The PT Pyramid

by Stew Smith

I received a fairly basic question about PT Pyramids. I realized what some groups consider standard knowledge, others, especially young, future military members, may not know or understand. The PT Pyramid is a great way to build a foundation of fitness needed to ace any physical fitness test. The Pyramid program has a warmup, max out, and a cool down built into it, making it a very healthy way to exercise.

The pyramid described in this article is for pull-ups, pushups and situp workouts and can be done ANYWHERE. In fact, I do this workout at my local elementary school playground on monkey bars. This workout is a staple program in many of the eBooks found on the Military.com eBook Fitness Store and can be utilized with a variety of exercises from squats, lunges, any abdominal exercise, dips, and even running. As you advance you can increase the steps up to as high as you wish. At SEAL training, we did a pullup pyramid up to 15 and back down to one. That equals 225 pullups.

How the Pyramid Works

If you take a look at one of the pyramids, you will notice that it is numbered on both sides. It goes from 1-5 on one side, with the number 6 on the top, and then 5-1 on the other side. Each number represents a step in the pyramid. Your goal is to climb the pyramid all the way up, and all the way back down. So you can consider each step a "set" of your workout.

pyramid

At the bottom, you will find "pullups x 1, pushups x 2, situps x 3". What this means is that at each "set" or step of the pyramid, you perform 1 pullup for every step you are on, 2 pushups for each step, and 3 situps for each step.

You start at the bottom of the pyramid, at number one. For each set, you multiply each set number by 1 and that tells you how many pullups to do. You multiply it by 2 to get your pushups, and multiply by 3 for situps. You keep progressing until you get to the top of the pyramid, or your maximum effort at muscle failure. At step six you perform 6 pullups/ 12 pushups/18 situps. Now, you start working your way back down the other side and continue on step 5 on the way back down. So, you'll do 5 pullups/10 pushups/15 situps. Keep going until you work all the way back down to one. Listed below is a number summary of the pyramid:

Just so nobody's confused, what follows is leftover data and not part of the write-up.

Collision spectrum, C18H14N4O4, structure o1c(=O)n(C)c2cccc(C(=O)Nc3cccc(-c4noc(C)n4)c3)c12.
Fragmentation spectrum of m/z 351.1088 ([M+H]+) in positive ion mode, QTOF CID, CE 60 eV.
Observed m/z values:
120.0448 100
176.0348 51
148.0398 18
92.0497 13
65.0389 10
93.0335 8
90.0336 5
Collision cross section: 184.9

Go Up the Pyramid:
(or half pyramid workout)

- Set/Step 1: 1 pullups/2 pushups/3 situps
- Set/Step 2: 2 pullups/4 pushups/6 situps
- Set/Step 3: 3 pullups/6 pushups/9 situps (Your first few set are basically a warmup)
- Set/Step 4: 4 pullups/8 pushups/12 situps
- Set/Step 5: 5 pullups/10 pushups/15 situps
- Set/Step 6: 6 pullups/12 pushups/18 situps (Here is where you may fail/max out)

Go Down the Pyramid:
(or reverse order pyramid)

- Set/Step 5: 5 pullups/10 pushups/15 situps
- Set/Step 4: 4 pullups/8 pushups/12 situps
- Set/Step 3: 3 pullups/6 pushups/9 situps (Finish cool down)
- Set/Step 2: 2 pullups/4 pushups/6 situps
- Set/Step 1: 1 pullups/2 pushups/3 situps

Other Creative Ideas:

Add: Dips to the exercises for additional triceps/shoulder burn. I usually do the same number of dips as I do pushups.

Add: Run 100 yd. or even 1/4 mile sprints to add a challenging cardio component. These will challenge you tremendously, and you will lose your energy quickly so bring Gatorade for blood sugar/electrolyte replacement and water to drink. 

Stew Smith is a former Navy SEAL and fitness author certified as a Strength and Conditioning Specialist (CSCS) with the National Strength and Conditioning Association. If you are interested in starting a workout program to create a healthy lifestyle - check out the Military.com Fitness eBook store and the Stew Smith article archive at Military.com. To contact Stew with your comments and questions, e-mail him at stew@stewsmith.com.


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